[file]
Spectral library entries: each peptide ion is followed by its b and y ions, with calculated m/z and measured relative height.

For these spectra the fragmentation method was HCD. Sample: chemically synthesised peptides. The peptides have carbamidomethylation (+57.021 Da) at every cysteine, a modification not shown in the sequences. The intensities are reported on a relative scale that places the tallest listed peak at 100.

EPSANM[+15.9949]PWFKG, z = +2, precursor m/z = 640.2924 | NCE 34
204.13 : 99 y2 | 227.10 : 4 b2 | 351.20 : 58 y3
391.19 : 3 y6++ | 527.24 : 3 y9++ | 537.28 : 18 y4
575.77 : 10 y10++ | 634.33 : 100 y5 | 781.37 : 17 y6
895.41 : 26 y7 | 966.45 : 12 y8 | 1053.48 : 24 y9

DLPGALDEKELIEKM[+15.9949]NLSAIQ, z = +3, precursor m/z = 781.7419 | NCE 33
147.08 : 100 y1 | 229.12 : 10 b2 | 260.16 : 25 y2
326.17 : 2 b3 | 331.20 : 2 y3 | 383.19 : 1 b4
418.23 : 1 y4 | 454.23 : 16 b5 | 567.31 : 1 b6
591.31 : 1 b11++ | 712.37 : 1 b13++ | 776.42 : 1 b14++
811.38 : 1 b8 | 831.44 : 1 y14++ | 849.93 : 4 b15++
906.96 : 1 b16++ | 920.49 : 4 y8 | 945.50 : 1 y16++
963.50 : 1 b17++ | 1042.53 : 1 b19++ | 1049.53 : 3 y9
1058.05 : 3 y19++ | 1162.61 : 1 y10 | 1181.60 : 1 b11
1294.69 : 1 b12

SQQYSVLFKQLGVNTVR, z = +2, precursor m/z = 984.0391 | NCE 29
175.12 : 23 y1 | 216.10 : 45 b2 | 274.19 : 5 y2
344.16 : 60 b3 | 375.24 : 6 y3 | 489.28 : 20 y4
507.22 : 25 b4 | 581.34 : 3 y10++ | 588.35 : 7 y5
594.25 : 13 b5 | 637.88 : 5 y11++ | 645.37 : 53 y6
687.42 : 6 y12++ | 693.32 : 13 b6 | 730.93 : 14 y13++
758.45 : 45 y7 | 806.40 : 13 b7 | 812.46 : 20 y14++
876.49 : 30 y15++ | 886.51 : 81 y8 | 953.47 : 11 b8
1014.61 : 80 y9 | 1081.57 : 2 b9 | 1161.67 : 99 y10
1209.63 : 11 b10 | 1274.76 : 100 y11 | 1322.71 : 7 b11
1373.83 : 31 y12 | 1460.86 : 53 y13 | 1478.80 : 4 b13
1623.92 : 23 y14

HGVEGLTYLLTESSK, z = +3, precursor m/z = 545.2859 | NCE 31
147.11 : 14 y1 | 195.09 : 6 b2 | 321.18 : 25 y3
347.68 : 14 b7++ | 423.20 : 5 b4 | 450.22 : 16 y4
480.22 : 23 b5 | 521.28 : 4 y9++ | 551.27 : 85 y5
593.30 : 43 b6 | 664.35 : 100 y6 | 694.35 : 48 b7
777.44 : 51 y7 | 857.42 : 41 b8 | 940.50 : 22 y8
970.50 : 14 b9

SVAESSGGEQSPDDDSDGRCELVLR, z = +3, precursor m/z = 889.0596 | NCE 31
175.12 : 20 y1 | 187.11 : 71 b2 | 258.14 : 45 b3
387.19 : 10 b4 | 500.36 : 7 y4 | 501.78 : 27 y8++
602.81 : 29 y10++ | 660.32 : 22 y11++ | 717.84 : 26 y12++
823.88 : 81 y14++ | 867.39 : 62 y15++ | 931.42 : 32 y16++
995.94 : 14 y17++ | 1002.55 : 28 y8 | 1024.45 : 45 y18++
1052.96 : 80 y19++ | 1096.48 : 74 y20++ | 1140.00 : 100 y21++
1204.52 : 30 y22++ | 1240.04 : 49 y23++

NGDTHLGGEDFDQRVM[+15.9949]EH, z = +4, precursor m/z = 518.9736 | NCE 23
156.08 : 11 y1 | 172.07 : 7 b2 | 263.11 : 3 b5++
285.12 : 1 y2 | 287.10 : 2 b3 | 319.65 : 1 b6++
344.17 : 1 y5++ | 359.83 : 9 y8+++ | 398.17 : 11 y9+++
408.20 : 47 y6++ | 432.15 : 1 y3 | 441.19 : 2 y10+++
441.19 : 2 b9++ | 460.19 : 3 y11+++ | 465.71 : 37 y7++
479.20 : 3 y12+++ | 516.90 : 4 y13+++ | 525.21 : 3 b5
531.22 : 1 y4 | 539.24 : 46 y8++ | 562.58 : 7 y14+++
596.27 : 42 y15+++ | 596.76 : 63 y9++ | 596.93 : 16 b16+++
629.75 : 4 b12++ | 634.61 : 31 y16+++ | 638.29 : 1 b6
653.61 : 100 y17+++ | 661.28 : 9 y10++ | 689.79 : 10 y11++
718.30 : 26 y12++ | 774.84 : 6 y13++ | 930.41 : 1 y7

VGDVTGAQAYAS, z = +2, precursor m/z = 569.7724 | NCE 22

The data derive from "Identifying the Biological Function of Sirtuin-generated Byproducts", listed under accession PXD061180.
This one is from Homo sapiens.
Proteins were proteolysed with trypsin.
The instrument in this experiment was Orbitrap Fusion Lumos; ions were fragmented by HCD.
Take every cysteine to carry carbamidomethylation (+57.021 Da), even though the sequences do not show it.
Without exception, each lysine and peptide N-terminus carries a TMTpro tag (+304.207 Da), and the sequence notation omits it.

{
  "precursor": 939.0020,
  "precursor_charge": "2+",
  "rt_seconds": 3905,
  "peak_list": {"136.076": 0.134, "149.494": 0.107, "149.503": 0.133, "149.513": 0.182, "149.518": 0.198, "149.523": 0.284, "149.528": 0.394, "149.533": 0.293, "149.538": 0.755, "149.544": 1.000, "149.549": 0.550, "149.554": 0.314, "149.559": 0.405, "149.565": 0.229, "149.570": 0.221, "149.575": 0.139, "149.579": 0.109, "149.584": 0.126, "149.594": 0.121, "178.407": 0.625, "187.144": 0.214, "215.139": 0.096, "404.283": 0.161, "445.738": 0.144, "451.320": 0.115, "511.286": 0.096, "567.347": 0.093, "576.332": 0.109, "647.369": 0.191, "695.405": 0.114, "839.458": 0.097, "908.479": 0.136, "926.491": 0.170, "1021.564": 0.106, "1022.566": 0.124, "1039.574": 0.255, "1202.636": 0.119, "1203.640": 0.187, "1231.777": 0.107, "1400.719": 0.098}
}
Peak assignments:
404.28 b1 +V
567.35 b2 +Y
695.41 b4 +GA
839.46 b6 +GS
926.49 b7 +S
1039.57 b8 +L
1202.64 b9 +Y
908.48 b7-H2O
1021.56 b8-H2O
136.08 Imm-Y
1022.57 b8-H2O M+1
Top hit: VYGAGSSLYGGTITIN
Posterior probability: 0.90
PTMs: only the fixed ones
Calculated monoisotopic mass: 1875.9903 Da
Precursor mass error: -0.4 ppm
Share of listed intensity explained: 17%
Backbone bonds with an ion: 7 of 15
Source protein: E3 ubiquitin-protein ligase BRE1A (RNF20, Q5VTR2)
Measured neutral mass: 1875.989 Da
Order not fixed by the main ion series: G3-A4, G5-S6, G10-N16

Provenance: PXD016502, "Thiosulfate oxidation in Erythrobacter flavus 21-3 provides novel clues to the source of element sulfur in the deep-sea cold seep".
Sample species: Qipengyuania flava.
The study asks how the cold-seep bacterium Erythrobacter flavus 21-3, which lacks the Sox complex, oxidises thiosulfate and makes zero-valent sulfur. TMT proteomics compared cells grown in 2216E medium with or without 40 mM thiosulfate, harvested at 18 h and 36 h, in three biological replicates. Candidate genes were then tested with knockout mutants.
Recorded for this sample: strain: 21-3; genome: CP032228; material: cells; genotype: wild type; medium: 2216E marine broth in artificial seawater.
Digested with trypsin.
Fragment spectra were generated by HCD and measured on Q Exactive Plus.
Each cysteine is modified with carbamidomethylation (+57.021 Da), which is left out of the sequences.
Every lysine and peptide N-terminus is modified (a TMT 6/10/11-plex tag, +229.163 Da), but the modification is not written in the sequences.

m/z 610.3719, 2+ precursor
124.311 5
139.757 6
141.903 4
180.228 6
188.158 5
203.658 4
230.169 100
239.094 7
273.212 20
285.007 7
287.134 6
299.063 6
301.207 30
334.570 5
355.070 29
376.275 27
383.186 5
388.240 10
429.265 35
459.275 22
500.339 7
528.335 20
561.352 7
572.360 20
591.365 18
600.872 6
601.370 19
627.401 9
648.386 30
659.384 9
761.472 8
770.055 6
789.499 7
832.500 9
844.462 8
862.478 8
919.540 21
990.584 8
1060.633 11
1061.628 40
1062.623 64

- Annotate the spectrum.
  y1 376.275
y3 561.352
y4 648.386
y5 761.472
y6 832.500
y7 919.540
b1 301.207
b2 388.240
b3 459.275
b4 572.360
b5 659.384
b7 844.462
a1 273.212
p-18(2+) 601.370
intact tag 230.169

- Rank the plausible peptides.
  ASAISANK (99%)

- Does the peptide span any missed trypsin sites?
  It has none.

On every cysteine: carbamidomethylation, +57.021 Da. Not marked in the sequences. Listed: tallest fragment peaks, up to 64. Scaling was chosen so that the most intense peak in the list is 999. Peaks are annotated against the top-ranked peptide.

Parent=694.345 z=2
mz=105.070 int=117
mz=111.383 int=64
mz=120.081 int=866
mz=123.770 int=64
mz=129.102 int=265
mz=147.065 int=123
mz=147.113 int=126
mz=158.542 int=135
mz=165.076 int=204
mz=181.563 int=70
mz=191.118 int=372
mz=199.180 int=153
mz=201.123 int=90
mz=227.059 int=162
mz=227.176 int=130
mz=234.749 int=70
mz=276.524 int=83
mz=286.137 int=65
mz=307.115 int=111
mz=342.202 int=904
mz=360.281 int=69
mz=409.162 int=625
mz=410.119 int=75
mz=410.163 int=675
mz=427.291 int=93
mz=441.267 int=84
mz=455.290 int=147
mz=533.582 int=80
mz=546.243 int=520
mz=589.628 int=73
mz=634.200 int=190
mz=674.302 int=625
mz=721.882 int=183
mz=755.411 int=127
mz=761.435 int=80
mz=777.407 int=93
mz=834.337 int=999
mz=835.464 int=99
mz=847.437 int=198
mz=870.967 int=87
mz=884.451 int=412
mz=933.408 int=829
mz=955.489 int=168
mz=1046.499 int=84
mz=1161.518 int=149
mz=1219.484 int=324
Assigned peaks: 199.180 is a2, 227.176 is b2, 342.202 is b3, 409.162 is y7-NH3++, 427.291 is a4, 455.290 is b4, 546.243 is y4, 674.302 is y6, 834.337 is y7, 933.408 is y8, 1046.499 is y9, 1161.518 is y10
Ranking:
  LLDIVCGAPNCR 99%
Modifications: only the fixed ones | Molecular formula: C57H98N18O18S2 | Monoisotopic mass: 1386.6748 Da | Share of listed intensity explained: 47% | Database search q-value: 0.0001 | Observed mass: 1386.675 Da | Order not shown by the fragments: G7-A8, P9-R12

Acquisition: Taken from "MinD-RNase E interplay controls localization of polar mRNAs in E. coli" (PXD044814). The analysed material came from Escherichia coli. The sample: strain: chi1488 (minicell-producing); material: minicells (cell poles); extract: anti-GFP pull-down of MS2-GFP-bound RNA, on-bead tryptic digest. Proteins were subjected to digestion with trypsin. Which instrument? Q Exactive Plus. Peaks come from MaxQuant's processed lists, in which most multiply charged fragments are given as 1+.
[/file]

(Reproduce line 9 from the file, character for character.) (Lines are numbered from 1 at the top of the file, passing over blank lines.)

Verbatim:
147.08 : 100 y1 | 229.12 : 10 b2 | 260.16 : 25 y2